Nearmap brings on former GraysOnline marketer as interim CMO

Australian aerial imagery company looks for global growth

Nearmap has brought on former GraysOnline marketing leader, Sue Klose, as its interim chief marketing officer as it looks to grow its global footprint.

The ASX-listed company said the interim appointment will run for up to six months and will give the organisation time to undertake a global hunt for a permanent CMO. Klose has already been working with the company a part of its board for the past year. She remains an executive director and on the board.

Nearmap provides aerial imagery services and content to a range of industries, from utilities to retail. Clients include Water Corporation, Western Power, Golder Associates and the Public Transport Authority.

“As Nearmap’s business continues to scale across multiple geographies, a consistent and compelling global approach to our brand profile and positioning, marketing strategy and execution is critical,” Nearmap CEO and managing director, Dr Rob Newman, said. “Sue will bring her invaluable global experience to Nearmap for six months as we conduct a global search for a full-time CMO and will assist in the selection for her replacement.”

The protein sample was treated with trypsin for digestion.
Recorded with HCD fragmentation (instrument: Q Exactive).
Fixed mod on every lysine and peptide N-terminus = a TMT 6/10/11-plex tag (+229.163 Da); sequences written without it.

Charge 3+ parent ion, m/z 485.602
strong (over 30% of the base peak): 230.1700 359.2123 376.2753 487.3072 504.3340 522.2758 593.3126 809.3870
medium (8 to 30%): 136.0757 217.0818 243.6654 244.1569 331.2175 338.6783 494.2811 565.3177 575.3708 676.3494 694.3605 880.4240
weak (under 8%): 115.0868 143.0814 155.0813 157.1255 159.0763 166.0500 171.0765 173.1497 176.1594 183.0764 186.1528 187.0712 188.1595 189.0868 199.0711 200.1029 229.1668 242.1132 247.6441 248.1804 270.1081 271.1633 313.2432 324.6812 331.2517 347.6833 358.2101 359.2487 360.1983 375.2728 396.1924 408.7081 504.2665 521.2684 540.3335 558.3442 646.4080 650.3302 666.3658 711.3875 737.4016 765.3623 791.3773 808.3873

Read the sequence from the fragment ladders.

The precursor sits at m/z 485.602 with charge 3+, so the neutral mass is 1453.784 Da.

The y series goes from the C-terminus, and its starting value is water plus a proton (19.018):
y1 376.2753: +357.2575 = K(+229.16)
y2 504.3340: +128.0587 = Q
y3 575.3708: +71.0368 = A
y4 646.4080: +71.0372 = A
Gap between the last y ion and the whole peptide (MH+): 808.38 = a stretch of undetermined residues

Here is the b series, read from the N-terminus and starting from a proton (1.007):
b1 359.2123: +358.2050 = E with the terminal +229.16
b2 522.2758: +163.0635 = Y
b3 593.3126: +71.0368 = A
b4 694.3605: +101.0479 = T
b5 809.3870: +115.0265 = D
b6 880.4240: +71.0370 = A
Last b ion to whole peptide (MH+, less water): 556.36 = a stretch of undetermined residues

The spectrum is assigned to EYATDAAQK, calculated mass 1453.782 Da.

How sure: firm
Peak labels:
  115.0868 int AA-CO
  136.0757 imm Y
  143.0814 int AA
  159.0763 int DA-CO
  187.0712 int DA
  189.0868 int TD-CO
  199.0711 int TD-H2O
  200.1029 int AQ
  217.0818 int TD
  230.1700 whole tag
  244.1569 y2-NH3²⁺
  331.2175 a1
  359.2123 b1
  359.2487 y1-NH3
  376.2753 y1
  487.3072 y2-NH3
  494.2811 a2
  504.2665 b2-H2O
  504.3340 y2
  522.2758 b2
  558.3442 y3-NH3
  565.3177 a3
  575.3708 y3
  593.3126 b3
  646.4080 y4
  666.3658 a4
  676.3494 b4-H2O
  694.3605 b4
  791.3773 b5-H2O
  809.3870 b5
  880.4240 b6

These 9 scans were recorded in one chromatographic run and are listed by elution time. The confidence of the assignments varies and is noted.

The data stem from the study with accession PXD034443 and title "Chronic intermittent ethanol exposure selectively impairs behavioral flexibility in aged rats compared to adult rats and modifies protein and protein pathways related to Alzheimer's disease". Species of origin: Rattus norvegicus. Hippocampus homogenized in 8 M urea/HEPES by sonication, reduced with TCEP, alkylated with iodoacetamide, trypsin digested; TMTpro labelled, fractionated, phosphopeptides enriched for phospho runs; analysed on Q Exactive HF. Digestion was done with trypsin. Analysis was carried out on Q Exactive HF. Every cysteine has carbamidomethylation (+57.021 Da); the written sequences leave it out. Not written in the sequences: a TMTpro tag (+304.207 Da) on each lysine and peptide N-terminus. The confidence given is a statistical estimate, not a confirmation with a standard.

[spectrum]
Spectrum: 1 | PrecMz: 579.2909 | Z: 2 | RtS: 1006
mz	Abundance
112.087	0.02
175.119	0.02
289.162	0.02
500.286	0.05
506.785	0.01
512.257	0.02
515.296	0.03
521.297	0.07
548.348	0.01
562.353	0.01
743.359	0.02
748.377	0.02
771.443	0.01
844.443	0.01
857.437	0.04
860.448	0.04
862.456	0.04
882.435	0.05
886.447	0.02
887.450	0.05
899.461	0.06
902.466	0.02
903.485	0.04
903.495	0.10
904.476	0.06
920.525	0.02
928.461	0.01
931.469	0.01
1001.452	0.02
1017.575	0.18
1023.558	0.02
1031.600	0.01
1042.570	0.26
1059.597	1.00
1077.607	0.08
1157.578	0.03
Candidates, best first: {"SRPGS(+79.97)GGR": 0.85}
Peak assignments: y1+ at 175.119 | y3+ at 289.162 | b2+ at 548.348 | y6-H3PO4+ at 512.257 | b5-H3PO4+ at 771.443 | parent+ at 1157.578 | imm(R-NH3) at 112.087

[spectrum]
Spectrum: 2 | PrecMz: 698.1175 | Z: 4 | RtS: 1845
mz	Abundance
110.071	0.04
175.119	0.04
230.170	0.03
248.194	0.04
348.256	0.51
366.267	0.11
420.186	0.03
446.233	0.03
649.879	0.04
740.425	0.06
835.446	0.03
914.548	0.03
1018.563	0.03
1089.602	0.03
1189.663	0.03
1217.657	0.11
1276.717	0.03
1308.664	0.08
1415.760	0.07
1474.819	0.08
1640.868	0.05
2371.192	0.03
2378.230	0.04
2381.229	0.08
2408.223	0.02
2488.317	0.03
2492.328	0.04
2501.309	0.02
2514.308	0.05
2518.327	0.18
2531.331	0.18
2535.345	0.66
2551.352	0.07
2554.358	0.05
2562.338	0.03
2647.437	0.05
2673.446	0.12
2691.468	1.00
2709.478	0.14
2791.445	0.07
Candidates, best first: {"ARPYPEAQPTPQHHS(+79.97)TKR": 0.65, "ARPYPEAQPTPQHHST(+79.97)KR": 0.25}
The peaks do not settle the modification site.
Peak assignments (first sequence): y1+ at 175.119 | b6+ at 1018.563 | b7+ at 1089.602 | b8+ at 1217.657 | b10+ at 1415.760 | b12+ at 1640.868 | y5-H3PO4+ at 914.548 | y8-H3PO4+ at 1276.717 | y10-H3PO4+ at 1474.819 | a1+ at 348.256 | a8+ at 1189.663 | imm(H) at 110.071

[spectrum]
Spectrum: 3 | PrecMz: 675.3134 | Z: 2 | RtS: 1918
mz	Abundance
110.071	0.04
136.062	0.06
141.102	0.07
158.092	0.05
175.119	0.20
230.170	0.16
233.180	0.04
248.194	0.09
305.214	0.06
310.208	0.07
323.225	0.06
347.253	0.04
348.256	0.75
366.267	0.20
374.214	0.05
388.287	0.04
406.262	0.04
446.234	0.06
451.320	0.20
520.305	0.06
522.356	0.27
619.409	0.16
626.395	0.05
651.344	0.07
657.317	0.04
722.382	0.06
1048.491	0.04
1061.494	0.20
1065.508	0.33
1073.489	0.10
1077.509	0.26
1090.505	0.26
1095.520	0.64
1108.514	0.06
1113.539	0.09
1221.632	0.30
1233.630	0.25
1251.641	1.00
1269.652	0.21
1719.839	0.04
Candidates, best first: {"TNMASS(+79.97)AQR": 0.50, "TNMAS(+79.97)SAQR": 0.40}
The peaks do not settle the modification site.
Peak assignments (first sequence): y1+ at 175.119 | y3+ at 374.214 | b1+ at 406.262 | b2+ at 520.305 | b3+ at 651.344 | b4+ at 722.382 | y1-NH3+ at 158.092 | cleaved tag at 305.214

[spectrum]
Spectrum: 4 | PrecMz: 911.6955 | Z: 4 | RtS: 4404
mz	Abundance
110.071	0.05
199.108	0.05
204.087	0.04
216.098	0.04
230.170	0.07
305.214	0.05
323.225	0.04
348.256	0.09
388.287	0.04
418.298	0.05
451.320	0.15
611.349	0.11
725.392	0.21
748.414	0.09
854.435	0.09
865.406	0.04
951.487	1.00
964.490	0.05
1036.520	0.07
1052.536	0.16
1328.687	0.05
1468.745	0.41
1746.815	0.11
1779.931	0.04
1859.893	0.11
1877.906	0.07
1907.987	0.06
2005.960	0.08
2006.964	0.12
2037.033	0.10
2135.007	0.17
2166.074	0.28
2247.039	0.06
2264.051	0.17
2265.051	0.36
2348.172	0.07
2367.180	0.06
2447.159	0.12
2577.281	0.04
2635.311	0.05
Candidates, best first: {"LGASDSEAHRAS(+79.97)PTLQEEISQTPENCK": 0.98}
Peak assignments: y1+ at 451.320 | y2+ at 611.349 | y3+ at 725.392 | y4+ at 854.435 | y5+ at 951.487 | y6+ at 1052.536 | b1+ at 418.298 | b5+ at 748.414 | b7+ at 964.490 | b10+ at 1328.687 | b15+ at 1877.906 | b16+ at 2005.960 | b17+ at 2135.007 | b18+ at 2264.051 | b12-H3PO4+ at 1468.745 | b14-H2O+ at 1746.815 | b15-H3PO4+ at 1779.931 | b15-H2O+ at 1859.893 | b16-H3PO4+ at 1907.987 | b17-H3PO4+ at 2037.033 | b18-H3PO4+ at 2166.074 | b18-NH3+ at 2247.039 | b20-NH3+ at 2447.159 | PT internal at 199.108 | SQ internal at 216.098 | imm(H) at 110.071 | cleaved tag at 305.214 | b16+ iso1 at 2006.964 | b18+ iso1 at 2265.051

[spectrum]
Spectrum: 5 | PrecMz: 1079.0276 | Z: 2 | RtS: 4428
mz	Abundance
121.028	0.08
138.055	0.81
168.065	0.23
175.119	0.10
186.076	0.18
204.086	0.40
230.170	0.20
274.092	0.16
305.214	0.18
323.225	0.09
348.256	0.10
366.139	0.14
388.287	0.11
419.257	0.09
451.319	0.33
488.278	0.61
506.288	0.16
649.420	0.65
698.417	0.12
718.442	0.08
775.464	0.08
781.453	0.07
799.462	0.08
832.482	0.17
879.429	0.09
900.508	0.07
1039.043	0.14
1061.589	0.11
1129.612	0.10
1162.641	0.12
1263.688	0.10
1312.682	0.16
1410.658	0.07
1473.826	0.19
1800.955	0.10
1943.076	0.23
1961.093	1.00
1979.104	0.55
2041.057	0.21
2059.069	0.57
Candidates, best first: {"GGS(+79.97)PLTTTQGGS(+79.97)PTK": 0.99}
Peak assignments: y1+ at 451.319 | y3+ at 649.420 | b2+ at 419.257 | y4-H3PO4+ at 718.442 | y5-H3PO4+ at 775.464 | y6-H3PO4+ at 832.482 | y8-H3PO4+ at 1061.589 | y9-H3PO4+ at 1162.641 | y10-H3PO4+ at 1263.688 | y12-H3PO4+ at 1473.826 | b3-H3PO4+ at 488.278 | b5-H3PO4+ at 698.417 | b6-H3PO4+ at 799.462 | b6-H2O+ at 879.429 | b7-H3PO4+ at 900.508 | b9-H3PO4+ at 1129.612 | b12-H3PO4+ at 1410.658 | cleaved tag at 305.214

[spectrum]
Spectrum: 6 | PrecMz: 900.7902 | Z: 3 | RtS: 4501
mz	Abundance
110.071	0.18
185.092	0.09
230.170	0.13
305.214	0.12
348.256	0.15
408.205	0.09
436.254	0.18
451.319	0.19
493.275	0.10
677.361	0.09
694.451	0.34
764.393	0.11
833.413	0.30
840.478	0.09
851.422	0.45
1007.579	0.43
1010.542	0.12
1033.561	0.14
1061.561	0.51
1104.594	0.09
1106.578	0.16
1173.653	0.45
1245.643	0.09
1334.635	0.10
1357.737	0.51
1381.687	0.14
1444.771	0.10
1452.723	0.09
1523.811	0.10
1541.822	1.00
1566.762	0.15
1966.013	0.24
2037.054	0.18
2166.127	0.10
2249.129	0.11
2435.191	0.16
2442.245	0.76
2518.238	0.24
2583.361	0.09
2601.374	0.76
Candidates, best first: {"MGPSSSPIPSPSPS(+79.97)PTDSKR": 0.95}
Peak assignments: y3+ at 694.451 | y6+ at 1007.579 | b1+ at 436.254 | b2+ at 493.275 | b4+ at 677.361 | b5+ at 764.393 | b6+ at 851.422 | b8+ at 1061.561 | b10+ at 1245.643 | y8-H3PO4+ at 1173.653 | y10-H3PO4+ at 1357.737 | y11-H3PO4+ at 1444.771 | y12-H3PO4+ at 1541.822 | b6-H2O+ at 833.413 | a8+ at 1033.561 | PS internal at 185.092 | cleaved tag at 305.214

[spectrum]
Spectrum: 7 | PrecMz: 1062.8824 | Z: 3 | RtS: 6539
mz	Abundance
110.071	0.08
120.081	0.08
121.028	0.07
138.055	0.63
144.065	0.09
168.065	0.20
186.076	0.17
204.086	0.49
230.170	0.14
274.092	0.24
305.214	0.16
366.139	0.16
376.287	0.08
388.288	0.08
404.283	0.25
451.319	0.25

Klose was most recently the CMO of online retailer, GraysOnline, for just over a year, responsible for brand development, marketing operations and digital product strategy. Her resume includes executive roles across the Australian and US markets, such as COO of 12WBT, digital strategy consulting with Venture Consulting, publisher at Carsguide, director of corporate media at News Digital Media, and director of the Tribune Company in Chicago.

“I’m delighted to take on this executive role at this exciting time in Nearmap’s history,” Klose said. “Our growing scale across multiple geographies provides the opportunity to elevate our global brand, marketing approach and strategy and support further growth.”  

Nearmap recently reported a 27 per cent increase in revenue for the six months to 31 December 2017 to $24.4 million, but a net loss of $6.5 million.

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